Two volumes worth purchasing
Okay, a small measure of vested interest – two of my short stories have appeared in these volumes – but I don’t stand to profit from sales and neither of my contributions is remarkable. My recommendation is motivated not by shameless self-promotion but by the excellent and varied company in which those two little pieces find themselves.
Issue 4 of Blue Crow Magazine comprises thirty-six short stories by authors from around the English-speaking world. Edited by Andrew Scobie and published by the Blue Crow Press, Sydney, Australia, it is a beautifully-produced 288-page book, the cover and layout a tribute to the quality of Matthew Ward’s design. There is one melancholy aspect of this publication: New Zealand author Geoff Bolton, whose story Risk is included in the collection, passed away at the age of seventy-four while the book was in production. Blue Crow Magazine Issue 4 would be worth buying for Geoff’s story alone. But many of the other contributions are of comparable quality, and the range is remarkable. Some of the stories are traditionally structured while others verge on the avant-garde; they cover a variety of subjects and genres; some are sad, some disturbing, some amusing, some all of these things and more. The first item in the book is a short and characteristic fable by my old friend Boris Glikman and the last – apart from the tongue-in-cheek Silent Story by Justin Bridges – is another short piece, Finding Hummus in the Fridge by Alun Williams, an unsettling first-person narrative with a twist in the tail. To pick out any one of these stories for special mention is invidious, because most of them could merit such selection, but if you’ve ever been close to a woman going through menopause you’ll find Karen Robiscoe’s highly imaginative PMS Dia-Tribe outstanding. Karen’s story is both hilarious and well-observed. I loved it.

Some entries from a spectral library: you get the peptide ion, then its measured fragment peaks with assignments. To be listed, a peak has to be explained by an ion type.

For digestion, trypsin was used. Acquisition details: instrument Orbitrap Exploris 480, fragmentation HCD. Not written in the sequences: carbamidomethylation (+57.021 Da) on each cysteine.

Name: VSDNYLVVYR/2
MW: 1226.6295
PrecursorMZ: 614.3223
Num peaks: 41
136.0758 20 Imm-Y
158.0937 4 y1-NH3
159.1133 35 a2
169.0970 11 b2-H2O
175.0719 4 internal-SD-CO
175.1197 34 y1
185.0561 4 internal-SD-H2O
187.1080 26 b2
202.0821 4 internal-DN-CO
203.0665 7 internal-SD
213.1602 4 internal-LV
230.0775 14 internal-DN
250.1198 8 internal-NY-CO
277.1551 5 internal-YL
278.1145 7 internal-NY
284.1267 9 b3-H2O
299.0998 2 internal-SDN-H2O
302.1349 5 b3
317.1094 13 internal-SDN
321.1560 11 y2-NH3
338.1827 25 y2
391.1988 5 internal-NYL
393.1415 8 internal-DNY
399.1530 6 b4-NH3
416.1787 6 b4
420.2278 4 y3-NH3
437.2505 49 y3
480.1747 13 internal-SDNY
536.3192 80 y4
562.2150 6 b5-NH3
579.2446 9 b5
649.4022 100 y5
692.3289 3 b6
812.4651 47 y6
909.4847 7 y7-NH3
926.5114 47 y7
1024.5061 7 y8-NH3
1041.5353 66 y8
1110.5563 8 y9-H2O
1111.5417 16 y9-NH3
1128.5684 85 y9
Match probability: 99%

At last, the paperback version of 52LOVES: writers from around the world short stories & poems is available for purchase. The contributions of twenty-nine authors from all over the world have been collected and edited by Yolanda Christian, who is also responsible for the design and typesetting of the book, which can be purchased via Amazon.co.uk. The cover design was inspired by Simon Marriott.
Again, there is great variety, and no two of the fifty-two items in the book seem to interpret ‘love’ in the same way. Genres range from straightforward romance to historical and social commentary to science fiction. The first item (“Week 1”) is a highly original twist on the theme of loss and regret, the short story X-X by UK author Liam Hogan, and the last (“Week 52”) is the gently melancholy poem Adieu by Indian author Parveen Sethi. As in the case of Blue Crow Magazine, it would seem invidious to select any one story or poem for special mention, but I was particularly moved by a story called Ma by Hong Kong author Wing-Ho Lin, which examines various aspects of ‘love’ from the point of view of a foetus in utero, and the gritty The Dangerous Edge of Things by Irish author Ferron Anderson, set in Northern Ireland during the ‘troubles’ of the 1970s.
I’ve bought copies of both books and I’m gradually relishing more and more of their contents. Both are excellent value for money. If you’re looking for Christmas presents for friends or relatives who enjoy good literature in well-produced volumes at reasonable prices, you now have my recommendations!